Storing multiple textures in an array/vector

A model I’m loading might or might not use multiple textures (in tga format) for different segments. I don’t know in advance how many it will use. So what I do is I count the number of textures at loadtime, then create an std::vector<GLuint> of size numTextures to hold all the texture ids. Then I cycle through the textures and load them one at a time, using the SOIL library.

The problem comes when I try to use them. If I do glBindTexture(GL_TEXTURE_2D, texIds[0]) everything works fine, but if I try to use a texture other than the first, glBindTexture(GL_TEXTURE_2D, texIds[1]) I get a solid black shape, as if the texture isn’t loading properly. I know it’s not a problem with the texture file itself, because if I switch the order of them so it’s the first one loaded, it works fine, and still the others in the list are broken.

So is there some fundamental problem with storing texture ids in an std::vector that I, as a newbie, don’t realize? Or is it some peculiarity of SOIL? Or is it something else?

Here’s the code for generating the texture list (texList) is a list of just the texture filenames, for example “texture.tga”):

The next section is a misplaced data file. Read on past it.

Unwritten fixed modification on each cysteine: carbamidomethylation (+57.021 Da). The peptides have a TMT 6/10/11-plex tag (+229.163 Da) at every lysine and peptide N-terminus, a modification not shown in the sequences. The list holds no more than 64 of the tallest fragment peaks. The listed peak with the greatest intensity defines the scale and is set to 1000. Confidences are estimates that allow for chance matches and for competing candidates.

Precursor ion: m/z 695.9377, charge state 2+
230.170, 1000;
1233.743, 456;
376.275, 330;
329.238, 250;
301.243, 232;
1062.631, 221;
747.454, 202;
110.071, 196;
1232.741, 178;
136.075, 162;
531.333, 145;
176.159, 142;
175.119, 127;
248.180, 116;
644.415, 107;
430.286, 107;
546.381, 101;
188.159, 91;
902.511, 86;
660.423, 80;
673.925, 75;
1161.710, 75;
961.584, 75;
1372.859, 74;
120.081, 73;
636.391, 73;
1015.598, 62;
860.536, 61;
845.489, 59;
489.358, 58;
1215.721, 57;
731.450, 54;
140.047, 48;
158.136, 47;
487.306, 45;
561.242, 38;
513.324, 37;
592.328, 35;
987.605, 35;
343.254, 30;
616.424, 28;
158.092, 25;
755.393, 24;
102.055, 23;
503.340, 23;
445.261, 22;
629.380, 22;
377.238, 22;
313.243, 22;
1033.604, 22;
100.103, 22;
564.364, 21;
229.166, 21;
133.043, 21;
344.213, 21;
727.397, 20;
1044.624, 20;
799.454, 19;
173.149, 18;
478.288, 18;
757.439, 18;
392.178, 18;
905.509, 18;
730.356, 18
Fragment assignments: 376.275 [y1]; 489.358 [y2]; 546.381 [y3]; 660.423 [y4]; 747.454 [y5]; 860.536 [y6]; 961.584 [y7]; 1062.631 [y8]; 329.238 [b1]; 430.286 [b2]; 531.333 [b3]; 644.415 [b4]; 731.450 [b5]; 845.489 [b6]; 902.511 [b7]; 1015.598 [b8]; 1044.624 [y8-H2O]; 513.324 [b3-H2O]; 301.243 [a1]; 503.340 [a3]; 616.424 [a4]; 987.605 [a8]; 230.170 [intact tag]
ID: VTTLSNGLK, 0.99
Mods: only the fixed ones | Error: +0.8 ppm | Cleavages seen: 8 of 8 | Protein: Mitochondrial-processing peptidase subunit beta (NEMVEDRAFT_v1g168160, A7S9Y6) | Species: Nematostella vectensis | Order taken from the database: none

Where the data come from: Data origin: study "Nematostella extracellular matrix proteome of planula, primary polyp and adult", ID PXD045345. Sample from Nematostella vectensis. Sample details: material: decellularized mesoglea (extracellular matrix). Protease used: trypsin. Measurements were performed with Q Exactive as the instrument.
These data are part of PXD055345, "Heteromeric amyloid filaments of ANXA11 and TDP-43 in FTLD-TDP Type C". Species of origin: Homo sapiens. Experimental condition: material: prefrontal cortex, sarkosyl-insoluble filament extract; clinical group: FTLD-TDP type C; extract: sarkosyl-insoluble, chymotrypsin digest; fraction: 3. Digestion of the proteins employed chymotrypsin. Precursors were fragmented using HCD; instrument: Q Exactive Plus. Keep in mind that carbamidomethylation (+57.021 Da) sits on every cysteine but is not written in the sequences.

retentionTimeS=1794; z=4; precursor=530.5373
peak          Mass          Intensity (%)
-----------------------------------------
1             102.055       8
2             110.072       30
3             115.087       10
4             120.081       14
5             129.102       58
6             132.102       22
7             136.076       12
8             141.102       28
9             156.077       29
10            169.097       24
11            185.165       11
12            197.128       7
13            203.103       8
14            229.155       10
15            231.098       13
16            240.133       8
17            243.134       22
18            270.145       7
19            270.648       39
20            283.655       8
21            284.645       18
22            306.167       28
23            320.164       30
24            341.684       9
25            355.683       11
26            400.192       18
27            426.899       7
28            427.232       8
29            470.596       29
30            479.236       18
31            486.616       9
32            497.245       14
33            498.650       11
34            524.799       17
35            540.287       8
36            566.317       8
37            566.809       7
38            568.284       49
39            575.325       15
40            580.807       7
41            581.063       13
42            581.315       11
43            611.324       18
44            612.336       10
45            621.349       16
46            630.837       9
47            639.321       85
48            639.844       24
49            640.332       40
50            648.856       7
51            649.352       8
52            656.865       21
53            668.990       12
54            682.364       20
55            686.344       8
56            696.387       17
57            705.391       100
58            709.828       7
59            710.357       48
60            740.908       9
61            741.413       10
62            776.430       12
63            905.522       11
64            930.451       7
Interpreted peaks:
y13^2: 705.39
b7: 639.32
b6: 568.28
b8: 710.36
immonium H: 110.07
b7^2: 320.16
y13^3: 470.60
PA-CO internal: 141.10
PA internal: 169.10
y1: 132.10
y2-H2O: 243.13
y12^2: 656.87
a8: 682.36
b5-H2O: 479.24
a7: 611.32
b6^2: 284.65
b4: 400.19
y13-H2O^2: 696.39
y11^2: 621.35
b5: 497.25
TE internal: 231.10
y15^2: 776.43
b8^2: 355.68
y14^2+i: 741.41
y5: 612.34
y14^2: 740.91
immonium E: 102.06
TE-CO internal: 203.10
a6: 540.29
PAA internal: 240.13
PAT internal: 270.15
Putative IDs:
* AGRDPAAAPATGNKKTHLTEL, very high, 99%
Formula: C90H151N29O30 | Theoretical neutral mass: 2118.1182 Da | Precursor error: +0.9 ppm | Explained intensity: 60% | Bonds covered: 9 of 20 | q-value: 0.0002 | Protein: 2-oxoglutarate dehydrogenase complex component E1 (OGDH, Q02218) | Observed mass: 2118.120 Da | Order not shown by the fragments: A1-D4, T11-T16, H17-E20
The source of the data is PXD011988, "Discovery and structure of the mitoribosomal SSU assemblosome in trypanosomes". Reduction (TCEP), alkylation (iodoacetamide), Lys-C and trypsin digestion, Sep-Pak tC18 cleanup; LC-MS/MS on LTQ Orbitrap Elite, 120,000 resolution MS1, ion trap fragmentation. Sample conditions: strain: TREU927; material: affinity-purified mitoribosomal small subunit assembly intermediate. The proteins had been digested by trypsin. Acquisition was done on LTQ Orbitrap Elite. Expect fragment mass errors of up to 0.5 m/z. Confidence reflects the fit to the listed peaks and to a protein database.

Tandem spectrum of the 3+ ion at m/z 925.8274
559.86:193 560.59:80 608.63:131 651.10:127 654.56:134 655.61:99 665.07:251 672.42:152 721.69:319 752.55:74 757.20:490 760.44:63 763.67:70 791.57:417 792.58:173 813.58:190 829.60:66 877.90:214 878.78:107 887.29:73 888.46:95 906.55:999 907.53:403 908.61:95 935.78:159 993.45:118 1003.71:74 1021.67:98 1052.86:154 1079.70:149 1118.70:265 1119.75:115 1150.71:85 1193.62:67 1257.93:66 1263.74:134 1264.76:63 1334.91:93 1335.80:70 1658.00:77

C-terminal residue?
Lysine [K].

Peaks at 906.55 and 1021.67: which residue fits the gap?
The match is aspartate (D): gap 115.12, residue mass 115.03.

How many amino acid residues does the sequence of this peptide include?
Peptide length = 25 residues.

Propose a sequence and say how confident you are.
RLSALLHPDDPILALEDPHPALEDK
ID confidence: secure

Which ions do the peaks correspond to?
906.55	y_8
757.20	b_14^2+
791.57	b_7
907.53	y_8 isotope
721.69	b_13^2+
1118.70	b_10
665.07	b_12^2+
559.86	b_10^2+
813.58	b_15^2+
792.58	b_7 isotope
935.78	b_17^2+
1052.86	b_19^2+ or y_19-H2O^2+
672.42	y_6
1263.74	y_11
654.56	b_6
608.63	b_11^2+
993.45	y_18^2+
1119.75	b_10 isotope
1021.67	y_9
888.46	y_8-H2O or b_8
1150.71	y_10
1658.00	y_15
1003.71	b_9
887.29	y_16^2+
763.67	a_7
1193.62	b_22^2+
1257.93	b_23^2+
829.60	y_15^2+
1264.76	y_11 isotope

vector<GLuint> modelTools::loadTextures(vector<string> texList, string filePath){
	string directory;
	const size_t last_slash_idx = filePath.rfind('/');
	if (string::npos != last_slash_idx){
		directory = filePath.substr(0, last_slash_idx);
	int numTextures = texList.size();
	vector<GLuint> texIdList;
	texIdList.resize(numTextures, 0);

	int curIter = 0;
	int maxIter = numTextures;
	while (curIter < maxIter){
		string curDir = directory + '/' + texList[curIter];
		texIdList[curIter] = SOIL_load_OGL_texture(curDir.c_str(), SOIL_LOAD_AUTO, SOIL_CREATE_NEW_ID, SOIL_FLAG_MIPMAPS);

	return texIdList;

texIdList.resize(numTextures, 0);

resize frees the memory for the array



resize frees the memory for the array

No it does not. Indeed, resize is very likely to not free the actual array.

There’s no point in either clearing or resizing the vector there. It’s size will be 0. That’s the size of a default-constructed vector.

He’s not trying to free the array. He’s creating the array. He’s resizing it to fill it up with zeros.

Remember: vectors have a distinction between “size” (number of active elements) and “capacity” (size of memory allocated). Really, there’s no point in him reserving the capacity, and there’s no point in the resize. It could have been condensed into one line:

vector<GLuint> texIdList(numTextures, 0);

Resize will never make the underlying array smaller. If you have an array with a capacity of 100 and you say resize 50, the capacity will still be 100. Only the size ( number of active elements ) will shrink. Resize will grow the array if neccessary.

Sorry I mis-read resize(numTextures,0) as resize(0)

But I thought resize(0) actually shrunk the buffer. Is there a function to actually release space in a vector buffer?

There isn’t, as far as I know. Most people do this.

thanks for that